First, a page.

My Suzuki Burgman was due a service by my reckoning (see my initial write up here: https://oldandireland.blogspot.com/2019/04/transport-solutions.html). Suzuki recommend 3,500 mile service intervals (or 6 months). As with most vehicles, there are a few service levels. Mine was due the more major service, a little early at just over 6,000 miles, but that can't hurt.
The simplest ones at 3,000 mile (3500 miles if you go by Suzuki’s recommendations) intervals require the following:
- Change engine oil
- Clean filters (air filter and primary drive filter
- A nut and bolt check on critical components
Additional tasks to be done at every second service include:
- Change the oil for the final drive gears
- Change the spark plug
Suzuki recommend changing the engine oil filter at every third engine oil change. Since pattern oil filters only cost a few quid, I generally change them every time I change the engine oil.
Strangely, some tasks are listed for odd mileage intervals that fall outside the normal service schedule. For example, the recommended check on valve clearances is every 4,000 miles. Given that the engine has nice clean oil at such short intervals, I would hate to think that the engine would show anything approaching the significant wear that would require tappet adjustment that frequently? In addition, given the amount of bodywork and other components that Suzuki recommend removing just to get at the tappets, I would seriously doubt that these components are looked anywhere near that often.
For the simple service, changing the engine oil is very simple and requires no major disassembly. The only special tool that I have found necessary for this job is a large syringe, and this is only necessary because the oil filler is so inaccessible. The air filter too is easy to get at and being foam, can be washed, dried, oiled and reused. By contrast, accessing the final drive filter means removing a bodywork panel from underneath the bike. While removing this panel is not difficult, Suzuki could have made this routine task much simpler by designing in an access panel.
That kind of inattention to detail in the design process, with short service intervals and inaccessible components seem to characterise this bike. They make home maintenance a real pain, and would make dealer servicing both frequent and expensive. If Suzuki really want to present a scooter like this as a realistic alternative to commuting by car, then they really need to address these issues.
During the service of my bike, I managed to find the source of a very annoying bodywork rattle that has been there since I bought the bike. A plastic tab that would clip one bodywork panel to another was broken off. A little ingenuity allowed me to shape a small piece of stainless steel plate to replace the broken part. Fitting it without having to dismantle half the bike was more difficult, but with trial and error I eventually found an old clamp amongst my tools that in conjunction with a couple of wooden blocks and some Araldite held the new part in place until the glue dried. That is one more thing sorted strongly but invisibly. Broken bodywork is a common fault on older bikes I have found. Probably this is a result of either minor crash damage or the need to constantly remove these relatively fragile but often difficult to remove and replace components for maintenance. While the weather protection of scooter bodywork is a real boon when commuting, this comes at a cost in other respects.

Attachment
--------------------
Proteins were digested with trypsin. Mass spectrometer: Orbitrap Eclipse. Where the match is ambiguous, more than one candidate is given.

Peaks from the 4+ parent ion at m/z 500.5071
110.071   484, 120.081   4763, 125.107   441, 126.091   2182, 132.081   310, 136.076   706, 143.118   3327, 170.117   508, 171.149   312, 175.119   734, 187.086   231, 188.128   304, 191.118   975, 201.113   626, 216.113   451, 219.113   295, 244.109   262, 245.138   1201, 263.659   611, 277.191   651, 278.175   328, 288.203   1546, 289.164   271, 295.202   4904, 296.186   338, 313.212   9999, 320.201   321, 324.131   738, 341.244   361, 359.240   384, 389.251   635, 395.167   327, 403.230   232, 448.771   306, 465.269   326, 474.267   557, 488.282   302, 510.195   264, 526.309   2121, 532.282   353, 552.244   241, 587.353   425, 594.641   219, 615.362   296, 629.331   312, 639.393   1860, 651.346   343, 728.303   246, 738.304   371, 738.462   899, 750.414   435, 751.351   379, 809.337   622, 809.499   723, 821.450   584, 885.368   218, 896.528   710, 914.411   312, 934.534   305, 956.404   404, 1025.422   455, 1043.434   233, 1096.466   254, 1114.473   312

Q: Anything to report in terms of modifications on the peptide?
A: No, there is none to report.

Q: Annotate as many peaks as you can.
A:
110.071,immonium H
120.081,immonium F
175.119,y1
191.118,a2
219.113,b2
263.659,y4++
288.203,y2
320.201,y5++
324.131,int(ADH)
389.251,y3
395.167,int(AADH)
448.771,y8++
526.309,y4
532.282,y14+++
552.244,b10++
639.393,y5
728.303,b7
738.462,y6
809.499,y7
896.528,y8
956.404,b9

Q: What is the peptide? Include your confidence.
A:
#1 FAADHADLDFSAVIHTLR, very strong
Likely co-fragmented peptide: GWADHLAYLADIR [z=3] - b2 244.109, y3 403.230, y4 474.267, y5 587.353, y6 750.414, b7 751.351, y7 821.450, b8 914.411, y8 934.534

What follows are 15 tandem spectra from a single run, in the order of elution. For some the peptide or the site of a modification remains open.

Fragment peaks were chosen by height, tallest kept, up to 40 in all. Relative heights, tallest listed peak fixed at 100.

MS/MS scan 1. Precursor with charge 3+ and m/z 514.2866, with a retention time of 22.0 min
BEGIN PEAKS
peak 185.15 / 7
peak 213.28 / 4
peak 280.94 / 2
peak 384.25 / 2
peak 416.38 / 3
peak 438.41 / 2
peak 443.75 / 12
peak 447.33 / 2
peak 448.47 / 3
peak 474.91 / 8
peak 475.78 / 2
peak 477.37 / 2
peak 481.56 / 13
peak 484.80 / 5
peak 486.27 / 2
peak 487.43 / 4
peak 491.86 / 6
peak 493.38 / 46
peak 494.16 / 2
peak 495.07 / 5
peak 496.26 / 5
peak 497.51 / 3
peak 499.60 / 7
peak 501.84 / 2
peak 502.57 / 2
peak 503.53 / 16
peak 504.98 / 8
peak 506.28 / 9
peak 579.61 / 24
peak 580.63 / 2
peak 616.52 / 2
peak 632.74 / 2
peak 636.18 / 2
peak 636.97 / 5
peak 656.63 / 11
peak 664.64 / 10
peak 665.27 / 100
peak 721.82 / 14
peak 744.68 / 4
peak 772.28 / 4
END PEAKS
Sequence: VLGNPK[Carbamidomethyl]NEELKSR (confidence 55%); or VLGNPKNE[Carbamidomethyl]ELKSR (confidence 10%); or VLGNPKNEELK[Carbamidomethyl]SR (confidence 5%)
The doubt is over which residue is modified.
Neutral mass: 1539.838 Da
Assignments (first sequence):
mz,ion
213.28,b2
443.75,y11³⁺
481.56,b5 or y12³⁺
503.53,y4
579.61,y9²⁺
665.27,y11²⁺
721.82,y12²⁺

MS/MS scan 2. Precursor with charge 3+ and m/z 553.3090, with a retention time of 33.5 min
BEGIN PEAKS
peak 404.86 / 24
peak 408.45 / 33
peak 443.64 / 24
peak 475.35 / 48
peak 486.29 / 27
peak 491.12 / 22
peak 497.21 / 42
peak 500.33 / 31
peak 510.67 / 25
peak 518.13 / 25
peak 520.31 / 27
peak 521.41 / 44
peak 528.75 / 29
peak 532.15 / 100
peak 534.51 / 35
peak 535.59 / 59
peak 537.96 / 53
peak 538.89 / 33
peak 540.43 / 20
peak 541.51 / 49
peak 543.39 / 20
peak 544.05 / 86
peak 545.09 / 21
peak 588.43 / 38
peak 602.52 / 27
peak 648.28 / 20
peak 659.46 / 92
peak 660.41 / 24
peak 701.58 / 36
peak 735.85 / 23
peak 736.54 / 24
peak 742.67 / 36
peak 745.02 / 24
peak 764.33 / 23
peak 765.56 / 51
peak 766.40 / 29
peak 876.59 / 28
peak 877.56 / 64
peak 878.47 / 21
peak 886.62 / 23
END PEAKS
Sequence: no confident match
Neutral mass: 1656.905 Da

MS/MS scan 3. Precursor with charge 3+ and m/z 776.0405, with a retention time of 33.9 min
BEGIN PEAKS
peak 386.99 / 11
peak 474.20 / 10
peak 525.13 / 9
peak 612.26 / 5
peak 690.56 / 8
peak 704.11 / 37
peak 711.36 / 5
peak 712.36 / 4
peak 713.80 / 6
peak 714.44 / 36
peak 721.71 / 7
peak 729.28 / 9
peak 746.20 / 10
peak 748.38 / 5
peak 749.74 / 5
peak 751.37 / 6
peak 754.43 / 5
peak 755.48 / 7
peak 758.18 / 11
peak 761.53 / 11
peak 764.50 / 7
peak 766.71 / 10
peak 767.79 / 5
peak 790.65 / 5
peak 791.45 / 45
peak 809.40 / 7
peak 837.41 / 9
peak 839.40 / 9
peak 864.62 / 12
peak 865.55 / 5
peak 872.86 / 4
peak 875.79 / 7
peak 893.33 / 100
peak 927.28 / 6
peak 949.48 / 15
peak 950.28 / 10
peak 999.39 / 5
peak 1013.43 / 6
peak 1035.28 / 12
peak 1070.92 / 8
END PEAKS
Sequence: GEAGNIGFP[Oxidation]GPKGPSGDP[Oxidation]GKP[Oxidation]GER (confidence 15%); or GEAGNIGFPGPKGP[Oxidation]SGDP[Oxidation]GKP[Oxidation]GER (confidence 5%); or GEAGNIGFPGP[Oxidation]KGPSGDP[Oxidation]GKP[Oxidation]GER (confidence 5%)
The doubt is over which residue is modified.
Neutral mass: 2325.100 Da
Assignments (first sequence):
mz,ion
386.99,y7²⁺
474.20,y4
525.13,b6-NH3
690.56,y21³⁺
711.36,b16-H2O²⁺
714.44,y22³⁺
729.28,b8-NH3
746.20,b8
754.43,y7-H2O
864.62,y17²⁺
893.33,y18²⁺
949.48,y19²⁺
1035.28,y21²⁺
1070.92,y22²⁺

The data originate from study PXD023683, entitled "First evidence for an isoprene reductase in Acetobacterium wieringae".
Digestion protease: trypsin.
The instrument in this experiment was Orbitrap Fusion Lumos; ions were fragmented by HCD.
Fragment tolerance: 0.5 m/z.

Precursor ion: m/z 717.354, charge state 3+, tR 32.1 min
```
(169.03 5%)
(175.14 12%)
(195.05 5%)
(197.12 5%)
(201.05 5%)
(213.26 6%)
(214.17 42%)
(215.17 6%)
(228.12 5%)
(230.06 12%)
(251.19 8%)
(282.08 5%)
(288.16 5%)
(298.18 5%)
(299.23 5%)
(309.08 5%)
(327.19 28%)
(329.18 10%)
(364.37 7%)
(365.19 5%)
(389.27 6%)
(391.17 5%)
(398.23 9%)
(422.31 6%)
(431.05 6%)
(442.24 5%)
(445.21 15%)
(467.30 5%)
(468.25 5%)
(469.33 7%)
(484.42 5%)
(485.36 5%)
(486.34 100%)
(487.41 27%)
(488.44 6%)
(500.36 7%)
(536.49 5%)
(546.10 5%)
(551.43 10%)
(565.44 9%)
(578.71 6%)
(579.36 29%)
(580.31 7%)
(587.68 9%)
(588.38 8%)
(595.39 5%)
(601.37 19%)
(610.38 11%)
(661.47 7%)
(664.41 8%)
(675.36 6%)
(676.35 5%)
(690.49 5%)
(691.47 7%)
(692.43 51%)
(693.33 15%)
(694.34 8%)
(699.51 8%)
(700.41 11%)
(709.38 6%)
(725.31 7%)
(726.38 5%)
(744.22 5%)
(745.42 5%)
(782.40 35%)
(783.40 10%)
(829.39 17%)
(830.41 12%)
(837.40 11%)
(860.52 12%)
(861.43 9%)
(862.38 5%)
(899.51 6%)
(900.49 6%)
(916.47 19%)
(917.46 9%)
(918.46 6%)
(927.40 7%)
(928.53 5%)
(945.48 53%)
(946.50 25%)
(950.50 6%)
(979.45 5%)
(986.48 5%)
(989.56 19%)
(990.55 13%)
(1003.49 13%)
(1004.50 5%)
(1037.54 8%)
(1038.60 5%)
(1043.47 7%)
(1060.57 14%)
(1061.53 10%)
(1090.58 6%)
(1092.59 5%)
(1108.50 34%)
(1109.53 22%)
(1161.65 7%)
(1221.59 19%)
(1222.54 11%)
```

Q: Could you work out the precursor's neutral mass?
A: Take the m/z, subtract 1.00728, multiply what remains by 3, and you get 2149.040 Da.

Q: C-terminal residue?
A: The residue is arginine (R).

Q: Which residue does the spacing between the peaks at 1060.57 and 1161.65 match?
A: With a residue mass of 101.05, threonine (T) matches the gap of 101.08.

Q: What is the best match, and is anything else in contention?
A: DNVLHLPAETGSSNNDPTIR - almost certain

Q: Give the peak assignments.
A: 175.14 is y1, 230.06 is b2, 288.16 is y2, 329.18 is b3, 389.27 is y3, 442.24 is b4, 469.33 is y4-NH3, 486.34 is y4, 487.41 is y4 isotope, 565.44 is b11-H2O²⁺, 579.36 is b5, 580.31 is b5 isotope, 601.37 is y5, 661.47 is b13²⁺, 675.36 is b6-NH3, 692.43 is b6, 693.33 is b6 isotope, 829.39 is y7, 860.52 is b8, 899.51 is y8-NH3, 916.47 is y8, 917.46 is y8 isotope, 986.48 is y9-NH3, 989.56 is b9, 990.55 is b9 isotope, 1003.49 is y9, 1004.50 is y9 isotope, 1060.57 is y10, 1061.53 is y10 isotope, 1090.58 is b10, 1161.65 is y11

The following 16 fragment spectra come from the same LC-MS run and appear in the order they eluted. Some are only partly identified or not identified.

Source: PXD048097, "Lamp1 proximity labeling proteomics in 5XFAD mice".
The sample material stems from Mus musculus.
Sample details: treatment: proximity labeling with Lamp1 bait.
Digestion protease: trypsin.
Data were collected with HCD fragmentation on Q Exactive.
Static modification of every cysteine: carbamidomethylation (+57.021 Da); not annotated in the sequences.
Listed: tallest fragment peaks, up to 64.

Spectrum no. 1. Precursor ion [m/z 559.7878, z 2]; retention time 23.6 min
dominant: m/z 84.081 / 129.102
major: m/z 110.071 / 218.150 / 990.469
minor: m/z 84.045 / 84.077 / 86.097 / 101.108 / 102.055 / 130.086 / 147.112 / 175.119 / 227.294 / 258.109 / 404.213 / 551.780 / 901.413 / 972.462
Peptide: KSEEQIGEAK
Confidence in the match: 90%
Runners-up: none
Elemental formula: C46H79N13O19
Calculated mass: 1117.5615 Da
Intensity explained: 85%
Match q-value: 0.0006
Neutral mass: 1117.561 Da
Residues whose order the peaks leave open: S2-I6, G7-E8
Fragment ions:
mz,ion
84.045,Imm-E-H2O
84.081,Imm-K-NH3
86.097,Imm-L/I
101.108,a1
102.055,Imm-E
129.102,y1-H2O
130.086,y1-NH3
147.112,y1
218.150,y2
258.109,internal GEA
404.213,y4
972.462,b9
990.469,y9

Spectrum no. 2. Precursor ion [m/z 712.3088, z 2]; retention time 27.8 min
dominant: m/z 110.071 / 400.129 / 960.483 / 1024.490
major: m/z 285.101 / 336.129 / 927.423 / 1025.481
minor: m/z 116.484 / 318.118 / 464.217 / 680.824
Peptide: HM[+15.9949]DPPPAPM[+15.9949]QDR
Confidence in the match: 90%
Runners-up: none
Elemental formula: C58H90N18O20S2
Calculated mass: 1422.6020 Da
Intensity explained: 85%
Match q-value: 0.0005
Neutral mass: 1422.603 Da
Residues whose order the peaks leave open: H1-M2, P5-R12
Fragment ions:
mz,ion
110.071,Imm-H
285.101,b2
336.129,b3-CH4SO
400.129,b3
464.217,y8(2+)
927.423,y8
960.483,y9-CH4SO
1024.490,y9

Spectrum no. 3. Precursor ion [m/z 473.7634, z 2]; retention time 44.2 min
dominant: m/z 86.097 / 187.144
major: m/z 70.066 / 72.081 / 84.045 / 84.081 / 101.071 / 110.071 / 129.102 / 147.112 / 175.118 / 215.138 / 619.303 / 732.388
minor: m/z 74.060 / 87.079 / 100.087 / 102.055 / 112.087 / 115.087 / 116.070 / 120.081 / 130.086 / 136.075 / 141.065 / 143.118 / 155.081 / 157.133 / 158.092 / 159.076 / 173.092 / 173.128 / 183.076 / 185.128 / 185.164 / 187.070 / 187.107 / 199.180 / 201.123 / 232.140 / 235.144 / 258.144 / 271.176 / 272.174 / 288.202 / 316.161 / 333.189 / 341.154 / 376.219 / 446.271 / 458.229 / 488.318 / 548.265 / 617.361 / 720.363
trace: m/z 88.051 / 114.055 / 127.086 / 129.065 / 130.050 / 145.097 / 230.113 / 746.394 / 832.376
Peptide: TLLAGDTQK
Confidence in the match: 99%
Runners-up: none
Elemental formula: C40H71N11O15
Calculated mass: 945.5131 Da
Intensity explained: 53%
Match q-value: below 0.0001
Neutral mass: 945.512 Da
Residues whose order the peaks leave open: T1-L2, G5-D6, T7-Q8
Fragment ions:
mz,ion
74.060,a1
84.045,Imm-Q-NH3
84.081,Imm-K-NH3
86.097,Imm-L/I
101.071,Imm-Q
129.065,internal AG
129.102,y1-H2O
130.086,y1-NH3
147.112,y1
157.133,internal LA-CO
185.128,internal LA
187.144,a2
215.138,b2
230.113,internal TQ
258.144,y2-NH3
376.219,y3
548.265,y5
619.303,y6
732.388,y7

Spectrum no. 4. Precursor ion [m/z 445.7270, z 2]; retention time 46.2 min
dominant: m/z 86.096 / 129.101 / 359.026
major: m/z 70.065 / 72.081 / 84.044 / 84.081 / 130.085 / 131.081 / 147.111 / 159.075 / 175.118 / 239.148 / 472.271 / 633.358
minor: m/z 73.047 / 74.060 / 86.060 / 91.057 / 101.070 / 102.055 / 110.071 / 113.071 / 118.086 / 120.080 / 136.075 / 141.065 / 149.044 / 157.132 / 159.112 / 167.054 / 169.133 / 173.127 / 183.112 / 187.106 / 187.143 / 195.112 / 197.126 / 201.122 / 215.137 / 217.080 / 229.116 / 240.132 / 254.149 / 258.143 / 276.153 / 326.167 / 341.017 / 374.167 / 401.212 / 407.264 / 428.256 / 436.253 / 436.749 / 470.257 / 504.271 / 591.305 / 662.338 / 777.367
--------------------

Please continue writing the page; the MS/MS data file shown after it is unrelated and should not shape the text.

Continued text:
I’ve mentioned how difficult it is to access the Burgman’s rear wheel in the previous article. For me this is a real issue, since it is inevitable that any rider will get a puncture at some point. Since a number of garages will not deal with motorcycle punctures, even having a roadside recovery package may still leave a rider stranded in such circumstances. Punctures are not difficult to fix, but since the Burgman’s rear wheel is very difficult to remove, an in situ puncture would be required. For this, I have been carrying a canister of tyre sealant since buying the bike. I have also recently bought a tubeless repair kit that includes rubber plugs, glue, a reamer to make the puncture hold the right size for the plugs, and lastly a tool that is supposed to let the plug be pushed through the hole and then pulled back into position. There is a small foot pump stashed in the glove box compartment of the Burgman. Having run older bikes with tubed tyres for the last number of years, I have never tried out a kit like this so will have to experiment on an old tyre, preferably before I have to try it out in earnest. If anyone has experience of using this type of kit, I would be interested to hear how difficult you have found using them, or of any good tips to ensure a successful outcome.